A nifty quirk of this lineup on defense is that they are able to switch off-ball actions (and ball screens that don’t involve Šarić) almost endlessly. The Kings run multiple screening actions on both sides of the floor, but the Warriors — who have seen plenty of switch-everything schemes back in the day in attempts to stifle their patented half-court motion — are also drilled in switching seamlessly to take away cuts, slips, and pindowns.

The Kings then default to a ball screen for Malik Monk, and the Warriors respond with a conventional drop coverage since they would rather not have Šarić defend in space on a switch. Monk gets to the rim, but an up-and-under attempt misses:

The Kings also conditionally switch whenever their center (in this case, McGee) isn’t involved in the action. Sasha Vezenkov — guarding Šarić — switches out on Paul and contests a pull-up three. But a Thompson offensive rebound puts the Kings’ defense into disarray. With Vezenkov being the nearest man to Paul, he is forced to pick up.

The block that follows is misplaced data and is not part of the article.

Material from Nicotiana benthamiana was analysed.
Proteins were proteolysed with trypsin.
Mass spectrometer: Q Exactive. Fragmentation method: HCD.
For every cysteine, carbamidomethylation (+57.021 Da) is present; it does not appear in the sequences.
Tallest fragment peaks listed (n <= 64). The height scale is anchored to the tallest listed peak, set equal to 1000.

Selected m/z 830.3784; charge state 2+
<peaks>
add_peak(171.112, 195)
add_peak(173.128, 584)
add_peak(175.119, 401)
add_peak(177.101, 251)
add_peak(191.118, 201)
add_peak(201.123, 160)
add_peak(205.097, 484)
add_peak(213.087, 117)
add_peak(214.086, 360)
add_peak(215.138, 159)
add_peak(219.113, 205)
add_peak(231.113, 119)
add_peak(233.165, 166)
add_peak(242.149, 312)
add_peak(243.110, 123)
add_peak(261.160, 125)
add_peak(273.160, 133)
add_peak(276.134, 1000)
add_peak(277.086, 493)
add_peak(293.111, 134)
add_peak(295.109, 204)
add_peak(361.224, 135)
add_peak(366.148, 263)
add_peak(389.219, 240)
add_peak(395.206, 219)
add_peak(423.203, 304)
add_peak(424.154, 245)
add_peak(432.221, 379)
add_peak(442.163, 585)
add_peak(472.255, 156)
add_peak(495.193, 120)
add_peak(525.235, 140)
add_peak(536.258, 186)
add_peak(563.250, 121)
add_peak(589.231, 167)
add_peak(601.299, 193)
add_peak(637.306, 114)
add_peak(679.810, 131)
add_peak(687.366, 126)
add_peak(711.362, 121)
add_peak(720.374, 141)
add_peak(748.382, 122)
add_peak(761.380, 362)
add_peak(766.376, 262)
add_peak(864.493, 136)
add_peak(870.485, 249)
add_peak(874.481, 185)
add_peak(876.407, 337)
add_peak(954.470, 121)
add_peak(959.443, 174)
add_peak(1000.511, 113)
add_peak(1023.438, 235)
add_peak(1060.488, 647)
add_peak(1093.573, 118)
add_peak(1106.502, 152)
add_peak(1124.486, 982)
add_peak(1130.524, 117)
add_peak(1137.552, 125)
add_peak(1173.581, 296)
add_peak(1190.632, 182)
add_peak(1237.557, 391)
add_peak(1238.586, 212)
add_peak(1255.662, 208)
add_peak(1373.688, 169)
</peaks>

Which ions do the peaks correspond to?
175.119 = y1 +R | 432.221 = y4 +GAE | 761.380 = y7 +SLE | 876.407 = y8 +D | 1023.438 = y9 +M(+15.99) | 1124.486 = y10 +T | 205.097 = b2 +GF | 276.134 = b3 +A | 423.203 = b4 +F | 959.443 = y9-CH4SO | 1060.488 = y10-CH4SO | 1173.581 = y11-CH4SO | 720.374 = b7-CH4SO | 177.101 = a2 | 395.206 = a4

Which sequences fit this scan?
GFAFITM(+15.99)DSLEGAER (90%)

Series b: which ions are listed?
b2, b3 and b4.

Instead of settling for a pull-up, Paul attacks Vezenkov in space and gets all the way to the rim:

A healthy Payton on the other end can put defenses in proverbial hell, as everyone witnessed during the 2021-22 championship season. No one else on the team save for Wiggins puts extensive amounts of pressure on the ball the way Payton does — and even then, his brand of ball pressure is quite unique.

Watch Payton “ice” Monk away from the screen. He hounds him, doesn’t let him get to the middle, and forces him along the sideline. With the shot clock winding down, Šarić steps up to help — and Monk is unaware that he is about to commit a turnover:

When Mike Brown reinserts Domantas Sabonis as a foil for Šarić, the Warriors know not to leave their backup big on an island. It’s different when it’s Looney or Green defending Sabonis — the Warriors are content with single coverage in those situations — but Šarić needs an extra bit of help against Sabonis in the paint.